July 2017 .. My new “TLOB” … what a car

2017 Chevy Bolt 60 KWh pack.

2017 Chevy Bolt 60 KWh pack.

I sent a request to Identifix for some technical information about the new 2017 Chevy Bolt ACDC has just acquired. Well guess what? I received some great info about the Volt. Then an ACDC shop called about the faster charger on the Bolt and I explained that the Volt does not have fast charging. This was all in the span of 3 days so here I am with a communication problem that makes it hard to talk about two great GM cars, the Volt and Bolt. Then I remembered a trip to Berlin last year and a strange little car called the “Trabant” and I knew I had the answer to my problem. Now at all my spoken classes we have a Volt and Tlob. Yes, that is Bolt spelled backwards and it works. Easy to say “Till-ob”, just smoosh it all together and presto, no more problem. Everyone in the class knows what car I am referring to and now learning can happen. Welcome to my world of “Tlob”. 238 miles to a charge, fast, fun, affordable and no more gasoline. I may even call it a “Tlobant” . It has a nice ring to it. 

To learn more about the Chevy “Tlob” watch for an Email inviting you a Free (sort of) one hour live Webinar soon to help raise needed funds for some special boys.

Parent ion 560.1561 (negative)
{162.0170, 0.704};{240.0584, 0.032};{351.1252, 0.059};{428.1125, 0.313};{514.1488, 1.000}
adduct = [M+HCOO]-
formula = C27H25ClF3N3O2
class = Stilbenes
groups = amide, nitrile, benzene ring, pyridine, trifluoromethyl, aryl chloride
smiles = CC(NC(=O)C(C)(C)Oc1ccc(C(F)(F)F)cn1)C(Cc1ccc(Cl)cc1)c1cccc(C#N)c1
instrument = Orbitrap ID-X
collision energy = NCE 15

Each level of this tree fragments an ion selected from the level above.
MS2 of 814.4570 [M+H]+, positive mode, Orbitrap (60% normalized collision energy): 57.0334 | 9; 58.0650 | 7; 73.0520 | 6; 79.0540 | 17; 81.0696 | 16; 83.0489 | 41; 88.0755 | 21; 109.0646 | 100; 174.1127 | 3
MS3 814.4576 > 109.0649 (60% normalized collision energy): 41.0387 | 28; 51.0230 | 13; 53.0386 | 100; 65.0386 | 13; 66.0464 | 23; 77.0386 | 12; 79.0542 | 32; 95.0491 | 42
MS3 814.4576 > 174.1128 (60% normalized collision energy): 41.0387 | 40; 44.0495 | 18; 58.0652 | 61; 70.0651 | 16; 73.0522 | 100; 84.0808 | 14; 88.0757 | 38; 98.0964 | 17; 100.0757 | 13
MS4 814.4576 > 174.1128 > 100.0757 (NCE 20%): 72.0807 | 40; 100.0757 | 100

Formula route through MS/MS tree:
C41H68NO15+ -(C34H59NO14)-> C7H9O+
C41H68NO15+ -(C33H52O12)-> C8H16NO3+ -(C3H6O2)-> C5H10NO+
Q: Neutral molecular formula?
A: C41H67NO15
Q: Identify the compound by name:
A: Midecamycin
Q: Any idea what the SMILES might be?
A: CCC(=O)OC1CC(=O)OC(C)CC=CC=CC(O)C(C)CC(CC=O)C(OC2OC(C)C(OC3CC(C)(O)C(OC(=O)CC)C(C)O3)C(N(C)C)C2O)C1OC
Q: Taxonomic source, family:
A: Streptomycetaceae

May / June 2017 … Zen … Why I blog … EV Questions

When a monthly bog is done over two months, it means one thing, ACDC is busy. But writing this helps keep me sane. Some would say it is not working.

A Great Book

A Great Book

I fixed cars and motorcycles for a living from 1967 to 1977 for someone else and ran my own shop from 1977 to 2004. As a veteran of the motor vehicle industry I am sometimes amazed at the talent a technician must have to tackle a tough problem with confidence and determination. The sheer amount on knowledge is mind boggling.  Will Electric Cars make that job harder? That topic was discussed at a class I taught in New Hampshire recently.

Here are the questions to consider;

1.   How many ways can a gas (or diesel) motor vehicle fail that causes a check engine light or drive ability concern vs. a battery only car (EV)?

2.   How many sensors and systems does each car have compared to each other?

3.   Can carbon build up cause issues with EVs?

4.   Understanding the “wheel to grave” issues, are any cars carbon free?

5.   Knowing that CO, HC, NOx and CO2 are created just to travel on wheels (not included are foot powered types) what is your best choice?

6.   What type of electrical generation is used in the driving of EVs in your area?